‘Overlord’ Movie Review

Thanks to Paramount Pictures Australia, we got to see Bad Robot’s latest film Overlord at its exclusive fan screening event almost a couple of month before its official Australian release. This is our review of the movie, but as usual, no matter what we say, we still recommend you to go see it at your local cinema because there is no better critic than yourself!

Overlord, directed by Julius Avery, had lots of bad movie warning signs. Zombies, Nazis, and ahistorical US military diversity threatened to test our patience but, dear Satan, this movie kicks arse. Instead of tongue-in-cheek audience congratulation, Avery directs every aspect of his film with sincerity, care and intensity. This movie transcends any of its innate potential schlockiness with such skill it was impossible not to applaud at its finish.

We’re thrown right into the action with the 101st Airborne taking part in Operation Overlord as they fly ahead of the D-Day fleet to parachute in and destroy a radio-jamming tower in a church in France. This scene rivals Saving Private Ryan and Band of Brothers for conveying the sheer terror of war, and sets up the consequences of failure very effectively, assuring us there’s no cartoonish heroics in store for us here. Our protagonist Boyce (Jovan Adepo) is one of a few survivors of the FLAK barrage, and a small team led by Corporal Ford (Wyatt Russell, son of Kurt) proceed to destroy their assigned target at all costs. They meet French civilian Chloe (Mathilde Ollivier) and SS officer Wafner (Pilou Asbæk) and discover there’s more to the church than mere radio jamming, and then their mission becomes personal. We’d tell you more, but any further plot revelations would spoil the fun.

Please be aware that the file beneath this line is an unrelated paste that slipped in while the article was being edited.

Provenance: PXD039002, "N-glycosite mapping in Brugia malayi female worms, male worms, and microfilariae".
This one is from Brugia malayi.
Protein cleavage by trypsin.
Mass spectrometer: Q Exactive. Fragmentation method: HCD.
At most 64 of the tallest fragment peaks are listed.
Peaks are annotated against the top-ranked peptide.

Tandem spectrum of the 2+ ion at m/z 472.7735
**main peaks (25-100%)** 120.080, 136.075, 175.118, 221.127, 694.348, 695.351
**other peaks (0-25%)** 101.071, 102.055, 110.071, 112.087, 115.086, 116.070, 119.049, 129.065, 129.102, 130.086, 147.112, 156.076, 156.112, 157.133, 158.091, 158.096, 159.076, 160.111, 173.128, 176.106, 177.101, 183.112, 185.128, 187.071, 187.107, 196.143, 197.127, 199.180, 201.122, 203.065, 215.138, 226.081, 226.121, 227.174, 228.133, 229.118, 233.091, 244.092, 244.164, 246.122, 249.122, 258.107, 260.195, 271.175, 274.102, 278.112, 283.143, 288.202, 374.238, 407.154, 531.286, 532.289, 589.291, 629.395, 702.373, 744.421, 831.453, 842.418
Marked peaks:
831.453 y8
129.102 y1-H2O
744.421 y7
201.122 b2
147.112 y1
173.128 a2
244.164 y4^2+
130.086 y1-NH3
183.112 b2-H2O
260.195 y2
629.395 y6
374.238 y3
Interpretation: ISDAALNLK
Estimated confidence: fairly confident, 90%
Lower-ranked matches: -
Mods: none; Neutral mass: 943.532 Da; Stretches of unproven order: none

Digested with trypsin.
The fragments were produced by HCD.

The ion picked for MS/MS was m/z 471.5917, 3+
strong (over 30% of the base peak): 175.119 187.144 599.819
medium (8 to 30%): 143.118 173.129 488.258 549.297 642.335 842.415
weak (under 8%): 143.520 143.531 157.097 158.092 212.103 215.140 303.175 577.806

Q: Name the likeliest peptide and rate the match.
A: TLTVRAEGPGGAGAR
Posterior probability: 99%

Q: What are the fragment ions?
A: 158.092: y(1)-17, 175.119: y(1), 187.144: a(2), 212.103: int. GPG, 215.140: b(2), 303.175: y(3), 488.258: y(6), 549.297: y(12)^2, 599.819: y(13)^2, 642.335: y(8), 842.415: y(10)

Where other films covering this material would keep a degree of ironic distance, Overlord ramps up the menace, cruelty and violence to levels matching the most intense war and horror films, with lashings of (practical!) gore that harken back to the classics of those genres. The tension of the characters’ situation is kept vivid with strong, hard-boiled dialogue and a ticking clock in the form of the Normandy landing. When the action veers into the uncanny, the makeup and prop design becomes quite Cronenbergian in its body horror grotesquerie.

This is a blast. Get your tickets to it whenever you can, you’re going to love it!